Rep. John Bear, R-Gillette, told his colleagues that he was going to bring a motion to censure “one member and possibly two members” of the body on Monday. One is likely Harshman, but he did not clarify who the second was, saying he wanted to speak with them privately first.

“I don’t come to you with this lightly,” Bear said. “We should have already been on our best behavior, but that’s not what happened at the end of the debate.”

He asked the legislators to fast over the weekend, so they could be focused in prayer because their votes on Monday could be “pivotal.”

Bear said the incident reaffirmed his belief that allowing legislators to take part in sessions remotely would hurt the decorum of the Legislature.

“Being in a room like this, (decorum) has to be elevated so high in our hears and minds,” he said. “I feared at the time that Zoom would lighten that up.”

Carbon County Republican Chair Joey Correnti said people should have the same outrage over Rep. Harshman’s language that they did over a GOP precinct committeeman’s obscene email to a state senator “if they wanted to be looked at as relevant and legitimate.”

“Whether he did it remotely or not does not matter,” Correnti said. “As an elected member of that body his voice went out over the floor of that chamber and in that action the former Speaker of the House Representative Steve Harshman desecrated that chamber by speaking those words on its floor.”

Gray did not immediately respond to Cowboy State Daily’s request for comment.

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Wyoming Democrats Fail To Introduce Bill To Create COVID Impact Program

in News/Coronavirus/Legislature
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By Ellen Fike, Cowboy State Daily

Democrat leaders in Wyoming’s Legislature on Friday unsuccessfully proposed new legislation that would create a COVID impact support program using American Rescue Plan funds, legislators announced.

House Bill 1021, offered four days into a special legislative session designed to chart Wyoming’s response to a proposed federal coronavirus madate, would have created a program using ARP funds to provide monetary support for food, medicine, child care, mental health support and lost wages for people and families suffering from COVID impacts.

The bill’s introduction was defeated on a vote of 11-45.

One of the bill’s cosponsors, Rep. Karlee Provenza, D-Laramie, urged legislators to change their rules to allow introduction of the bill because of the hardships experienced by Wyoming residents because of the coronavirus.

“We’ve heard from our constituents that they have struggled tremendously in trying to access basic necessities,” she said. “If COVID relief funding isn’t meant to ensure that those with COVID are able to access food, proper medical care, and resources while missing work to recover, then I don’t know what it’s meant for.”

But opponents to the bill pointed out it was offered very late in the special session. Under the session’s rules, legislation was to be filed five days before the session began.

In addition, several opponents criticized the program that would be established by the bill.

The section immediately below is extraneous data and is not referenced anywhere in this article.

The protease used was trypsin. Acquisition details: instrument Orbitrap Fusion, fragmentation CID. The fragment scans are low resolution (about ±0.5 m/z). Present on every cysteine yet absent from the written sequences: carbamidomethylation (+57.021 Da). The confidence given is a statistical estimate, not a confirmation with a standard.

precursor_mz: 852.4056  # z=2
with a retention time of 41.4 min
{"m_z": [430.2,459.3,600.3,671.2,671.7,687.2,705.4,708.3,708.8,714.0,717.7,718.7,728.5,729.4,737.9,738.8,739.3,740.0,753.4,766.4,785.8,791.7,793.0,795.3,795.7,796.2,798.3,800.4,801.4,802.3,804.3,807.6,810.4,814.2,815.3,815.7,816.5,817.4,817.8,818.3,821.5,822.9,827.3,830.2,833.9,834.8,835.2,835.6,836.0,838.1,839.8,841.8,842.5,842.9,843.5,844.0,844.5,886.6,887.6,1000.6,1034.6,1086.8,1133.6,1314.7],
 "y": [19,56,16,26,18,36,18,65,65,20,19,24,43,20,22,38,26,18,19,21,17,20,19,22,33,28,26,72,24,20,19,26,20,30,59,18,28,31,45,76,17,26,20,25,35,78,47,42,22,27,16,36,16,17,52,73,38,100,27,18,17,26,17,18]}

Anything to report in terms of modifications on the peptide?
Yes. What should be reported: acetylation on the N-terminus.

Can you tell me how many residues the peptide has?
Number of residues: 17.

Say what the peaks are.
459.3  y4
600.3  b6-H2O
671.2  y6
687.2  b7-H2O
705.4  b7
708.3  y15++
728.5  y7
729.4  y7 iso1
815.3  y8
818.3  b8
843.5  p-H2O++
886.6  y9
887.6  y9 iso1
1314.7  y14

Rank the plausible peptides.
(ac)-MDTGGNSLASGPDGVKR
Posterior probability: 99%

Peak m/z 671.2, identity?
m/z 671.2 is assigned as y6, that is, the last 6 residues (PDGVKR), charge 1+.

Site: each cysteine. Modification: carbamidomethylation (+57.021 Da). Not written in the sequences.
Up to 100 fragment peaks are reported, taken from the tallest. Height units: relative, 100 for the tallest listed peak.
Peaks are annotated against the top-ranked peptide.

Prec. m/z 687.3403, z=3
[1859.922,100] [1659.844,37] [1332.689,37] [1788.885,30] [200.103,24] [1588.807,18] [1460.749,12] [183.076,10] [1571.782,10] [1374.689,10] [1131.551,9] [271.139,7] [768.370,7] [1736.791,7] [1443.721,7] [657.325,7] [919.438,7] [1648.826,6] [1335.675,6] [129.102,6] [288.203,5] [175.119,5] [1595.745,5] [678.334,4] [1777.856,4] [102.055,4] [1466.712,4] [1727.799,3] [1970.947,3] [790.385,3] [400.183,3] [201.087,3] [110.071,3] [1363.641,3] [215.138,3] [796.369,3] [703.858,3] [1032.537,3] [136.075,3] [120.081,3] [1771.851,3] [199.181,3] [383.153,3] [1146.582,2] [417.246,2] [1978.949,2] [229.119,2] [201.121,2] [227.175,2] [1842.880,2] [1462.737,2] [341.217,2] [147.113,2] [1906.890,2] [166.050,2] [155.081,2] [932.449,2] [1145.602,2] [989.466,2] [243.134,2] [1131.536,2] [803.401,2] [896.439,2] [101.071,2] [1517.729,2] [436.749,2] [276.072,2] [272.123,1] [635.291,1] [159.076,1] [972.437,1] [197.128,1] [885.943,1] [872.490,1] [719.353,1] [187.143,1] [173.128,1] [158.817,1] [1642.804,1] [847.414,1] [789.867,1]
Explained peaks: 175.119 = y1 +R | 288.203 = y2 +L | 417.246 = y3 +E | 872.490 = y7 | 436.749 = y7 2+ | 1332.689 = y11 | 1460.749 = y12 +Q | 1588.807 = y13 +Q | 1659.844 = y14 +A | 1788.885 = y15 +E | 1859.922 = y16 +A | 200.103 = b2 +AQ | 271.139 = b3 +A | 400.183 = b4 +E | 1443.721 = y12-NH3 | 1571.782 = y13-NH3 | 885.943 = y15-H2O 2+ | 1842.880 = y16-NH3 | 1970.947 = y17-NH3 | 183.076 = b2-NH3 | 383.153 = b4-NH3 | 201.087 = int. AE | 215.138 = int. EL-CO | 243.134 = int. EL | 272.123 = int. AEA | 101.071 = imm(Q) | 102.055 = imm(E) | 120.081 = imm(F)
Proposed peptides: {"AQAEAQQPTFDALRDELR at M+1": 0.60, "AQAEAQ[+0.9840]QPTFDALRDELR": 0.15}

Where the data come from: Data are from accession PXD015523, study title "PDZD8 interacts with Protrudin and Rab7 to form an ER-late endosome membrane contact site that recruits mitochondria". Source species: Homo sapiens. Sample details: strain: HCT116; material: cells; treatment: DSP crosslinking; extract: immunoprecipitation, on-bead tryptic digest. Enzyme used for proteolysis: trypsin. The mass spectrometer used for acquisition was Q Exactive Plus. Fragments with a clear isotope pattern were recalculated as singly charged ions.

“”We’re distributing literally hundreds and hundreds of millions of (federal) dollars,” said Rep. Evan Simpson, R-Afton. “One of the criticisms I hear from my constituency is we’ve been too liberal and we’re actually encouraging people to stay home.”

The program would have been administered through the Wyoming Department of Family Services in coordination with existing social service programs (in an effort to prevent duplication of services), the legislators explained, and it is designed to provide a hand up for those quarantined or recovering from COVID who lack access to basic services.

Benefits under the program shall be initiated by boards of county commissioners who may request increased support to individuals and families suffering from the impacts of COVID-19. 

If the bill passes, $20 million from American Rescue Plan funds will be provided the Wyoming Department of Family Services to distribute.

“Whether an individual without a support system nearby to help with meals, or a family with lost wages who is deciding between rent and medication, this program is meant to alleviate the unnecessary suffering felt by our Wyoming friends and neighbors,” said Rep. Trey Sherwood, D-Laramie.

Rep. Mike Yin, D-Jackson, told Cowboy State Daily that the lawmakers were able to introduce new legislation on Friday due to the legislature working under the 66th legislature’s normal rules.

“Even during a budget session, you can file a bill on the last day of the schedule,” Yin told Cowboy Stae Daily. “We do have some introduction limits based on House Rule 4-5, where we’d need a 2/3 vote to introduce a bill after the 15th legislative day, however, we’re not anywhere near that date”

This is the first new legislation introduced since the special session began on Tuesday, as the deadline for bills was set five days before the session started.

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Wyoming Special Session To Last Until At Least Wednesday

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By Ellen Fike, Cowboy State Daily

The special session of Wyoming’s Legislature, originally scheduled to last three days, will now stretch into the next week at least, the Wyoming Speaker of the House said on Thursday.

Rep. Eric Barlow, R-Gillette, told his fellow legislators to plan on being at the Wyoming Capitol until at least Wednesday.

“No bills will be accelerated, that means we’ll do third reading tomorrow,” Barlow said. “I don’t see any point working on a Saturday. Then come back Monday, Tuesday, Wednesday.”

Barlow added that the House, which spent the better part of Wednesday and Thursday reviewing two bills, will likely see short days next week when it receives the Senate’s measures. The Senate, which wrapped up its work before noon on Thursday after finishing its second review of two bills, will probably have longer days as it looks over the House bills, he said.

Only four bills remain of the 20 originally proposed in each chamber for review during the special session, called to chart Wyoming’s response to a proposed federal coronavirus vaccine mandate.